MJ: Despite your parents' dislike of cannabis, your mother later used it to treat her anxiety. What caused her to come around?
SD: I think it was mainly because she was surrounded by some friends who had positive attitudes about cannabis. After she got Alzheimer's, which was during the time I was writing the book, it became really critical to her health care. She would experience extreme distress. I would be sitting working or reading and I would hear this long horrible wail of despair. The more I would try to calm her down, the more agitated she would get. So naturally I tried cannabis and it was tremendously effective for her. It just instantly brought her relief and made her more communicative.
MJ: In California there are doctors who for a few bucks will give pot recommendations to pretty much anyone for any reason. I got one for writer's cramp. But you argue in your book against drawing a bright line between pot's medical and recreational uses.
SD: It's all about wellness. And I define wellness broadly. Certainly it includes extreme medical situations, but I also think it includes things like waking up your sense of play, improving an intimate experience, or enhancing the flavor of food.
MJ: After dropping out of school, you joined the Yippies, a group that among other things smoked and sold a lot of pot. What did you learn?
SD: I learned to be very suspicious of ideology and dogma and political leadership. The Yippies theoretically were supposed to be an anarchist, nonauthoritarian grouping, but in fact there was a whole system of hidden power structures and economic structures that underlay the organization. So I learned it was very important to be suspicious of the idea that there could be a revolution that was going to solve all our problems all at once.
MJ: Which was quite a popular notion back then.
SD: Hey, I was ready for the Weather Underground to come hand me an AK-47 when I was in high school. We were ready for the revolution. But it wasn't until I went to Eastern Europe a decade later and saw first hand the consequences of communism that I really lost all my vestiges of respect for a Marxist kind of economy.
MJ: So would you now call yourself a libertarian?
SD: My experiences with the federal government have caused me to be very suspicious of them, and in general to favor a leaner federal government rather than a heftier one. That said, I believe income inequality is an issue that is critical for us to address. I am this weird sort of guy. I often find it difficult to endorse any party or politician.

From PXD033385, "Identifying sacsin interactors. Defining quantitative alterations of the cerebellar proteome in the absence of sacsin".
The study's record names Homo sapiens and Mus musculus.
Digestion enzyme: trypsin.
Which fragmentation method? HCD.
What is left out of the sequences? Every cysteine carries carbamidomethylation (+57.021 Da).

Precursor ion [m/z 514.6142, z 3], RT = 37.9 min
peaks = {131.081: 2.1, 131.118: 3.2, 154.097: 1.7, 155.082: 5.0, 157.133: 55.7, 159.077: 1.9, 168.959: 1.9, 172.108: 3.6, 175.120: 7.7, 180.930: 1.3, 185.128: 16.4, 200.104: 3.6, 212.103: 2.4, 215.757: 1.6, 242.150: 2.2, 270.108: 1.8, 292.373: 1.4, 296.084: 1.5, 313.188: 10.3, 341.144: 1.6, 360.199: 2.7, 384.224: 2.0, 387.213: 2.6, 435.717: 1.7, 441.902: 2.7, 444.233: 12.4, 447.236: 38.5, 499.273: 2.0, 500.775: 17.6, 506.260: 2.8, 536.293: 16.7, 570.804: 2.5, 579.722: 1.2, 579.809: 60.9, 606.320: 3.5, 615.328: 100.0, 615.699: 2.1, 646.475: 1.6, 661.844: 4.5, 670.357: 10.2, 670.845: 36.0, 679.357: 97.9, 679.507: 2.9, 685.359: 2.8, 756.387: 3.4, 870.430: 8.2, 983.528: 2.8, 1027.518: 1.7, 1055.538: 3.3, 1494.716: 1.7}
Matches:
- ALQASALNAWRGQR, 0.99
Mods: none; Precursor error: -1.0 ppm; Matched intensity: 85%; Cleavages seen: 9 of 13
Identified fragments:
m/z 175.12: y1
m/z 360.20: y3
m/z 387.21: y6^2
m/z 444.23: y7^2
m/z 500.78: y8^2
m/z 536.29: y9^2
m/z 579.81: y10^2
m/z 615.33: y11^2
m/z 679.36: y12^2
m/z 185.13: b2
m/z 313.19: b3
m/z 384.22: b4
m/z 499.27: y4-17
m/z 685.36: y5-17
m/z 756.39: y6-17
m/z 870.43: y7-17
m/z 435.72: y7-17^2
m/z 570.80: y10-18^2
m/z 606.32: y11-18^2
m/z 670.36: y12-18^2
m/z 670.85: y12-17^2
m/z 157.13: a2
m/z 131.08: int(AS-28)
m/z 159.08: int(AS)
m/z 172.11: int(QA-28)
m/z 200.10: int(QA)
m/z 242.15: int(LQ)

MJ: In the DC area you ran a countercultural gathering place called the Nuthouse. It sounds like you had a good time.
SD: When George H.W. Bush went to war in Kuwait, the Nuthouse was a staging ground for what we called Beat Around the Bush. On the night of the war, a bunch of us went down in front of the White House and started a drum circle, pounding it out all night long. After that, there were people drumming in the park constantly throughout the entire war. Bush made a comment, captured in the Washington Post, saying, "Those damn drums are keeping me up all night long." Which of course we immediately printed up on a T-shirt and proudly distributed.
MJ: During the Nuthouse days, you helped launch the hippie craze for hemp jewelry.
SD: I was part of a group of cannabis activists that would do these hemp teach-in sort of things at college campuses, talking about how it's this amazing forgotten product that has been outlawed. We wanted to show people old stuff made from hemp but had a really hard time locating things. Then I found this company in Philadelphia that had three tons of 100 percent hemp twine, which had been ordered from Hungary in 1955. It was delivered just as the Hungarian revolution broke out, and for political reasons the Navy, which had ordered it, never accepted delivery.
So the twine had been sitting in the warehouse of this company ever since. We got some balls of this twine, just stunning, and put it into our hemp museum. Kids at colleges started offering to buy the twine from the museum. And at first we were like, this sounds like a hassle, but enough people started asking for it that it became obvious there was a demand. We started getting larger orders of the twine from the company and actually selling them as a fundraising tool. And the orders got bigger and bigger. Finally we realized it was the perfect macramé material, so that's how the macramé hemp jewelry fad started. Before long, we had a company called Ecolution that was brining in container loads of that twine. Amazingly, the same Hungarian company was still around, and they were very happy to see that there was demand from the United States again.
MJ: Clearly, market forces are changing the marijuana industry. I wonder if you ever worry that with the mainstreaming of cannabis, the culture of pot smoking will lose its bohemian and activist roots—that pot is going the way of tech bros and Super Bowl ads.
SD: Yeah, I worry about it, but I also know that it's what we set out to do. My agenda has been to protect people who care about and use cannabis because I am one of them. But also because I've believed from the very beginning that if more people start using more cannabis and less alcohol and less tobacco and less pharmaceuticals, then we are going to be in a world that is more tolerant, more peaceful, that is in a better equilibrium with nature, that has a better reverence for creativity, that understands that fun and love are important parts of life. It was never about creating a small little isolated culture that was going to percolate on its own. We wanted to change the world. So I'm actually thrilled to see cannabis being mainstreamed. And it's my belief that at the end of the day, cannabis is going to influence mainstream culture more than mainstream culture is going to influence the plant.